Looking for a fast, nutrient dense snack?
This is one of my favorites and it is topped with rose dukkah (pistachios and rose petals).
Chi chi chia… in my childhood when there were 4 TV channels, I remember endless commercials for the chia pet. Never in my wildest 8-year-old dreams did I imagine that it was going to be a part of my diet 40 years later. I mean seriously, I revisited it maybe around college to get one of the chia pets as a prank gift. It did occur to me then as I was just starting to think in more depth about food as medicine that it might be a cool way to make sprouts for myself… however that never went any further and neither did my relationship to chia as something to eat.
Chia seeds are the edible seeds of Salvia hispanica, a flowering plant in the mint family native to central and southern Mexico, or of the related Salvia columbariae of the southwestern United States and Mexico.⠀
Jump forward about 15 years later and interestingly, it had emerged as something to make “pudding” and jams with. I found this a bit outlandish until I tried it… and then perhaps for a moment, I thought this could work. However, the issue was that it always was too thin. I thought that it might be a ratio issue so I decreased the plant milk to chia ratio. Nope. That resulted in a thick mucus block that really was just not palatable. Then I finally found the compromise thanks to inspiration from @rainbowplantlife. Mixing chia with plant yogurt and viola it was now a wonderful pudding consistency. So with my Ayurvedic studies, I thought about what other flavors we could add as in infusion. This recipe is a rose-infused tea that gave a wonderful flavor. I don’t add sweeteners as usually the yogurts and additional fruit is enough of the sweet taste.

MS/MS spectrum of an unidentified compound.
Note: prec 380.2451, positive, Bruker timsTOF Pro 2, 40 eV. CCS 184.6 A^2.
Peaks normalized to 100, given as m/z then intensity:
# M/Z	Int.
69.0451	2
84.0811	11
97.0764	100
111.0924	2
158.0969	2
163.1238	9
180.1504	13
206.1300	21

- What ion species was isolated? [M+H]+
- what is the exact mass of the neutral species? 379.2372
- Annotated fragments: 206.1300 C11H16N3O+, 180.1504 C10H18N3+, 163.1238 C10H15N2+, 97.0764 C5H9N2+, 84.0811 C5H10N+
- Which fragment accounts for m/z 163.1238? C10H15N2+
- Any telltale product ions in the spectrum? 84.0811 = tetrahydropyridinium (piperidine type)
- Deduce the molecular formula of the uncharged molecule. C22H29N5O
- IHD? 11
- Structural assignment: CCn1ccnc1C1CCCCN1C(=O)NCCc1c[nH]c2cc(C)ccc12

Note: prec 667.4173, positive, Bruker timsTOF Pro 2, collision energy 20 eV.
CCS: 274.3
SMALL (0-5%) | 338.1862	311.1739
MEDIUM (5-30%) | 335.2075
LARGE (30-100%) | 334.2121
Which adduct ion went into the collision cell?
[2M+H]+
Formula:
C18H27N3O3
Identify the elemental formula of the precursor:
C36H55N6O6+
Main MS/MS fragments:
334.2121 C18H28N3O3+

Share this post with others who could use inspiration to try chia.
It is an incredibly nutrient-dense food and a great pantry staple for a busy person.
It is also gluten-free!
How do you like to use chia?